“The Small Crucifixion” by Matthias Grunewald, 1511-1520, oil on panel, National Gallery of Art, Washington, D.C.
In his passion, Jesus’ sufferings were unequaled. For the Son of God offered himself as a sacrifice for all. No one, not even the saintliest person, can take on the sins of all people in every time and place. Only God can, and did.
It is this gift of faith, at the heart of our Lenten journeys, that Matthias Grunewald, master German painter, brings to life in a vivid painting titled “The Small Crucifixion.” We are invited to reflect not only on the historical event of the Lord’s crucifixion, but the redemptive meaning of Jesus’ suffering love, poured out for all humanity and for each of us.
Grunewald’s image is particularly poignant in these challenging pandemic days as we walk the via crucis, the path of Jesus’ paschal journey from Good Friday to Easter Sunday.
Grunewald’s best-known masterpiece, the “Isenheim Altarpiece,” was commissioned for the high altar of the church of the Monastery of St. Anthony in Alsace. There, patients suffering from the plague were treated.
In that large altarpiece, Grunewald depicts a crucified Christ whose body is scourged with plague-type sores. Patients bearing the pain of their physical afflictions found spiritual comfort as they gazed on the crucified Jesus and found consolation in the mystery of his suffering.
“The Small Crucifixion” was, most likely, a personal devotional image, intended either for a domestic setting or a private chapel. Here we are drawn into the reality of Jesus’ passion. Color, line, form and composition convey, with remarkable expressive power, the depths of Jesus’ abandonment and the extreme physical suffering of a crucifixion.
His gaunt body is racked with scars of torture. His emaciated face and bowed head evoke his unbearable agony. Under a piercing crown of thorns, the scarred face of Jesus bleeds. His tattered loincloth gives evidence of the depravity of his tormentors. Few artists have conveyed the scene of the crucifixion with the intense realism that Grunewald brings to his composition.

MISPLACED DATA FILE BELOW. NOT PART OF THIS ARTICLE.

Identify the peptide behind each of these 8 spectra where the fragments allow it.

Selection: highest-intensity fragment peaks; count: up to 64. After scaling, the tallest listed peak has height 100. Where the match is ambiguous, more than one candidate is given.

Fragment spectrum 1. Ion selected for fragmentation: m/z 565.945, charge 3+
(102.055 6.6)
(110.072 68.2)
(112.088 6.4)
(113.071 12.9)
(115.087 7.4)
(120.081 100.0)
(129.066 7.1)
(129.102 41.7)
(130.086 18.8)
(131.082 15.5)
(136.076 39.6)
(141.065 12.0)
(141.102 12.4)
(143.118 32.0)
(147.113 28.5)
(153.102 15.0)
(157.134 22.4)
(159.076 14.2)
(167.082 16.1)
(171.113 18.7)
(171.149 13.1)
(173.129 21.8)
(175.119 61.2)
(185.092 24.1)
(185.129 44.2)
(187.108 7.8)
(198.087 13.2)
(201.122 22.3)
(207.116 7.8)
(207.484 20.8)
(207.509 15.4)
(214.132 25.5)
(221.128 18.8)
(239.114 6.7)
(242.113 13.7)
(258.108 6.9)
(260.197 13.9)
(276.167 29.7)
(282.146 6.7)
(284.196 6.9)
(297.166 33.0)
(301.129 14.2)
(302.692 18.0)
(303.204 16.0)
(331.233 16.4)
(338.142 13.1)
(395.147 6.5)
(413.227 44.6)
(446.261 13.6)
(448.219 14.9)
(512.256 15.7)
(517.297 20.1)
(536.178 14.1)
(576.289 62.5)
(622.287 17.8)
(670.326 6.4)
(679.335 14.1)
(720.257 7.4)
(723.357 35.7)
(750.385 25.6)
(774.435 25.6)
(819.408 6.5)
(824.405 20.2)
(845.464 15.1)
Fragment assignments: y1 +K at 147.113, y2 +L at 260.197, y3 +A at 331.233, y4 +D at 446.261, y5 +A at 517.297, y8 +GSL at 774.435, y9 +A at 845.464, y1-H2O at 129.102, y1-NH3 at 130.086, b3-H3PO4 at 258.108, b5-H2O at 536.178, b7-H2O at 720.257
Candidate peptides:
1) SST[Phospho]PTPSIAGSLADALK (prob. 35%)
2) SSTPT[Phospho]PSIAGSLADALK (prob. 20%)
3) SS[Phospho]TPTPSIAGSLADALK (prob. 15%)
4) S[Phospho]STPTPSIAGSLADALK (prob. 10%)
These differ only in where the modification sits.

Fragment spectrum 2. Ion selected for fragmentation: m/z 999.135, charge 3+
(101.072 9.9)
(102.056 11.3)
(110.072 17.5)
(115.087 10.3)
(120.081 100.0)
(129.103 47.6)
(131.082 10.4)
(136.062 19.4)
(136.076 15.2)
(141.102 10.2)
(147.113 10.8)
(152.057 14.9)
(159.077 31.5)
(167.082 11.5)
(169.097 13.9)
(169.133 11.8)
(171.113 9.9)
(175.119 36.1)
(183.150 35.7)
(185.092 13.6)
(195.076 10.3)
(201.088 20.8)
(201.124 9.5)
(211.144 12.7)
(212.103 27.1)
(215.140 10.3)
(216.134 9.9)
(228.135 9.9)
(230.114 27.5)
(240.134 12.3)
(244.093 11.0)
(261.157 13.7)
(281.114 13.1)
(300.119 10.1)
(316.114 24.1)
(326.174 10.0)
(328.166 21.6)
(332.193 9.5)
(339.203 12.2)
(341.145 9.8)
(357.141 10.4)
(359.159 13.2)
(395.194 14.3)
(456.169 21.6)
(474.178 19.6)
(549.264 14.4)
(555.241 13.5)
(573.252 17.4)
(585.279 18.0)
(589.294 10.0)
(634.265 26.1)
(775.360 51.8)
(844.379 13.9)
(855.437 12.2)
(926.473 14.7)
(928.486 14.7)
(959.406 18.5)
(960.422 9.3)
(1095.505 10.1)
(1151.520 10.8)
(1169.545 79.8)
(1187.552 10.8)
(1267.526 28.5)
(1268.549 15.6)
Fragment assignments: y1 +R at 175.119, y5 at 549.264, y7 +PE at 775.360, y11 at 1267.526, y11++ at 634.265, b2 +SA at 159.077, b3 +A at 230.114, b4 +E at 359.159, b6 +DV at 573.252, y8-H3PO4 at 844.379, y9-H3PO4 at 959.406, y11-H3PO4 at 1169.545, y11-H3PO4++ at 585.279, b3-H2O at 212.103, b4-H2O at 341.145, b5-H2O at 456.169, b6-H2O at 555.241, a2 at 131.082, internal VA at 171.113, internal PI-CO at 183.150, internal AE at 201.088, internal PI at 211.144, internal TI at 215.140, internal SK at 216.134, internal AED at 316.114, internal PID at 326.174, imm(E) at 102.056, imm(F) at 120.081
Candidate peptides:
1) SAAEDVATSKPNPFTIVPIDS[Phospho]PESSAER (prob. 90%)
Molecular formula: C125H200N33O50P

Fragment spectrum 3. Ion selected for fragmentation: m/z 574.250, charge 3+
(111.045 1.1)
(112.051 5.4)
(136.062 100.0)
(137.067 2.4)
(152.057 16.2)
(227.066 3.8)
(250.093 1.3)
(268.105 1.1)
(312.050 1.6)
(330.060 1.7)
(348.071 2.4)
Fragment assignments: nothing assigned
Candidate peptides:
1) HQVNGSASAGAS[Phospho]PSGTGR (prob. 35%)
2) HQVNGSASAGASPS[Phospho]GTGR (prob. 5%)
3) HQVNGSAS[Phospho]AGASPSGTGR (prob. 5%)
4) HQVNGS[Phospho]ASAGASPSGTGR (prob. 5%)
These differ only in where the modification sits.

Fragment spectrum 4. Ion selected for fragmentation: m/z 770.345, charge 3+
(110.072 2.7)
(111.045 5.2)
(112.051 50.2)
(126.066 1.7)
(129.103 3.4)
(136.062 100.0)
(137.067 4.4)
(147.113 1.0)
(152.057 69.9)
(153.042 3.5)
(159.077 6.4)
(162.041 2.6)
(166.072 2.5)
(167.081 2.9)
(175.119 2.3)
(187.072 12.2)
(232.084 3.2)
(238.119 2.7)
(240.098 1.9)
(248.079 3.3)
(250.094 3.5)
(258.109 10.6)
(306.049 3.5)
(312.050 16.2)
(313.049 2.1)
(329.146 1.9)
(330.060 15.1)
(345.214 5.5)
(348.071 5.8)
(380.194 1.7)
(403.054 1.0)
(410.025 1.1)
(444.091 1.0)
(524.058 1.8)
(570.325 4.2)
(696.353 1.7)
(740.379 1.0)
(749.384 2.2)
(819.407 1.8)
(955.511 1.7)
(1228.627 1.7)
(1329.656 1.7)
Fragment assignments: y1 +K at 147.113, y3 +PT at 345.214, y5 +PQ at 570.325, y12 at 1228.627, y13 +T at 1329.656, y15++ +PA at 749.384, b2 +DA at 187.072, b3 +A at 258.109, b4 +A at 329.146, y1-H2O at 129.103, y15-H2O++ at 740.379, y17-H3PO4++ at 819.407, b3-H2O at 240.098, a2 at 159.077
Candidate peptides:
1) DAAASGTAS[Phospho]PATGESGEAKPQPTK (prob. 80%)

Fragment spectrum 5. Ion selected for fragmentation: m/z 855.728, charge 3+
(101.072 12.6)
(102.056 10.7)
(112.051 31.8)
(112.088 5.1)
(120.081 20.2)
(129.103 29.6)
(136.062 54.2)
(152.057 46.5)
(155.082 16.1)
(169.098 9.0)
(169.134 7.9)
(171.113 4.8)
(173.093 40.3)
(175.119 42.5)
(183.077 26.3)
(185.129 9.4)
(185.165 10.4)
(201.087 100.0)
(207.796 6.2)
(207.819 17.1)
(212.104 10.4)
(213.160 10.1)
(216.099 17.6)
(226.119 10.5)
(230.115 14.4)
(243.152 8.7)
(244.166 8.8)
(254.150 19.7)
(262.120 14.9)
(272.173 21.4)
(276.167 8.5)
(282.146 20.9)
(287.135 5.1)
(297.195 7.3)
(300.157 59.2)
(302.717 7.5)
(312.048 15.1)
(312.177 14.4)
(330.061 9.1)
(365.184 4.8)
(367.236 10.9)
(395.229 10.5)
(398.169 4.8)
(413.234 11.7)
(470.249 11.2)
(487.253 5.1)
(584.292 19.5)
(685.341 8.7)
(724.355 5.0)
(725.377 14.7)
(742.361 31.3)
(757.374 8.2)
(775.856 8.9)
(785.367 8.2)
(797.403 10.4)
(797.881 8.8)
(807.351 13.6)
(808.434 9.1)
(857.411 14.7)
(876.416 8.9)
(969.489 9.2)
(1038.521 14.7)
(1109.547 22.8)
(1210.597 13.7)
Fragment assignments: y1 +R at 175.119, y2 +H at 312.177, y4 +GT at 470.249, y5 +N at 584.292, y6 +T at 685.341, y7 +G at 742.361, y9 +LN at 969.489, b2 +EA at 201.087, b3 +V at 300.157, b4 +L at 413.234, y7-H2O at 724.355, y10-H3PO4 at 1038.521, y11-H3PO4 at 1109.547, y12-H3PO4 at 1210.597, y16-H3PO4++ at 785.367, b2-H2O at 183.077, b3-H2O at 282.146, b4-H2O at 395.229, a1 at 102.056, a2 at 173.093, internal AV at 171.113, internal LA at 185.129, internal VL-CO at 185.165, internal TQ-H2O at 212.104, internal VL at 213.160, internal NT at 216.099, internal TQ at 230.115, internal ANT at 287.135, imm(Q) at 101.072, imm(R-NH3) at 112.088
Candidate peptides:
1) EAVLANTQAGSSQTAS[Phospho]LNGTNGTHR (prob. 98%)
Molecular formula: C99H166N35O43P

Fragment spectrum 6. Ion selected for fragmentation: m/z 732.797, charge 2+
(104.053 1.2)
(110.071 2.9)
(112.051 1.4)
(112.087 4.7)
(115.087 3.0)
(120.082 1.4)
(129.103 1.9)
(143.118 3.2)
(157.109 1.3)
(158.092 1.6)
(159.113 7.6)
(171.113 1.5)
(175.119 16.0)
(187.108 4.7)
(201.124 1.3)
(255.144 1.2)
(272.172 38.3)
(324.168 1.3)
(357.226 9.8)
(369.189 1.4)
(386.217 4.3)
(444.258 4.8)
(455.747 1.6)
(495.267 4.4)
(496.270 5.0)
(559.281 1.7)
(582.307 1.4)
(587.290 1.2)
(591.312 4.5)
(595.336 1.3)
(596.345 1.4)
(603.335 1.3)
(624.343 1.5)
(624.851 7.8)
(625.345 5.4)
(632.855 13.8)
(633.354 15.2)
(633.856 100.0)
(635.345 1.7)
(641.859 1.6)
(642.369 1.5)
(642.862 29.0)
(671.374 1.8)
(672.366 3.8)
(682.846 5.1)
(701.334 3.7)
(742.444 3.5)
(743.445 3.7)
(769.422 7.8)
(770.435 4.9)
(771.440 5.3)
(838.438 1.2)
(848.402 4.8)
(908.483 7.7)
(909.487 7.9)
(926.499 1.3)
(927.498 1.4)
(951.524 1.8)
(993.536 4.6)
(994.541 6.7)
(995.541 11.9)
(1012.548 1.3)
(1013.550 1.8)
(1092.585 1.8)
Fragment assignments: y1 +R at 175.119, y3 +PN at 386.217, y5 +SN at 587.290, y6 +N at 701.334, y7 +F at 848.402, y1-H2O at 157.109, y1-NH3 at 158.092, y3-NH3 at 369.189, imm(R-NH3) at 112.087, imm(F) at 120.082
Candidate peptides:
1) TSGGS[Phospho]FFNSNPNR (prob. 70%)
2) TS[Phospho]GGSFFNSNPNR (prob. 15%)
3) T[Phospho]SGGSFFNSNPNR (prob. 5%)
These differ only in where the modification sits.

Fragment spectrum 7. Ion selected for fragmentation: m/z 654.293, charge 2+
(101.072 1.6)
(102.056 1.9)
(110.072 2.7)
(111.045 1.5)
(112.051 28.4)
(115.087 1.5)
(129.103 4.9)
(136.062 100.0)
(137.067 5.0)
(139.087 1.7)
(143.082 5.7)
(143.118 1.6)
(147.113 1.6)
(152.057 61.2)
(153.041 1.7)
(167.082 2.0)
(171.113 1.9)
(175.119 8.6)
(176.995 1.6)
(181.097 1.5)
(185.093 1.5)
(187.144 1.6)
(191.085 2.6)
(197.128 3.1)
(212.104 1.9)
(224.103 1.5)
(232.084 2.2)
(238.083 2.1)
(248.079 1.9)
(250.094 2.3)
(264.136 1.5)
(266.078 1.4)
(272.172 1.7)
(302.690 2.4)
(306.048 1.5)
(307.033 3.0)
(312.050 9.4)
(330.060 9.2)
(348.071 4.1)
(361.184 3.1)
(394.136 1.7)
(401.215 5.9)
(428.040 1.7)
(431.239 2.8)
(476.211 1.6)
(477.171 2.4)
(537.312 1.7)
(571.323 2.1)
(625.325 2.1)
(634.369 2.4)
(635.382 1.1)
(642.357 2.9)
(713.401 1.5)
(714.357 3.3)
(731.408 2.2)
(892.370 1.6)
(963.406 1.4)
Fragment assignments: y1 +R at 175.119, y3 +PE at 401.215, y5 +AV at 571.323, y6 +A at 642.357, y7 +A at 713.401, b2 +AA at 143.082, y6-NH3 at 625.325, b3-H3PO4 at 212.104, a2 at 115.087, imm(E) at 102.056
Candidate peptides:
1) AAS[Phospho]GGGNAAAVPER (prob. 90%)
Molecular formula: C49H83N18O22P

Jesus’ crucifixion is set in a bare landscape painted in an unusual greenish blue color, evoking the Gospel detail that, at the hour of his passing, the sun darkened and creation itself groaned.
Visitors who stand in front of this painting in its museum setting cannot help but notice that the small panel bends outward into the viewers’ space. Grunewald leaves no room for one to remain a passive bystander or objective onlooker in the face of Jesus’ sufferings.
From the center radiates the Lord’s outstretched arms with twisted hands and contorted feet stretched over the cross. His hands and feet convey the divine anguish over human alienation from God. Obedient even to death on a cross, Jesus’ self-offering rises as a perfect oblation through his gnarled fingers that strain upward to the heavens.
His ankles, twisting beneath the brute force of the nail that pierces his feet, evoke the chains of human alienation. The crossbeam strains downward not only under the mass of his wounded body but from the full weight of divine mercy that takes the form of crucified love.
On either side of the cross are Mary, the mother of Jesus, and the beloved disciple, St. John the Evangelist. Mary’s robed head is bowed with her hands clasped in prayer, as she shares uniquely in her son’s suffering. John conveys the agony of this faithful disciple. Kneeling in anguished meditation at the foot of the cross is St. Mary Magdalene.
Their perspective is meant to be ours as we contemplate Jesus’ passion. Grunewald’s vision allows us to glimpse the relentless mercy of God as it takes the form of suffering love on the cross. We are invited to receive the gift of divine crucified love poured out on the world and on each one of us.
Good Friday is good news in that death no longer has the final word on the human condition. As we enter into the mystery of Jesus’ passion and death on the cross, we are filled with hope in the victorious power of God who will raise him from the dead.
And as we journey from Good Friday to Easter Sunday, Grunewald’s image evokes our vocation to live the new life of the risen Christ.
We know and believe in faith that the horror of Jesus’ crucifixion will most certainly give way to the radiant glory of his, and our own, resurrection. And so we pray, “We adore you, O Christ, and we bless you, because by your holy cross you have redeemed the world.”
In his passion, Jesus’ sufferings were unequaled.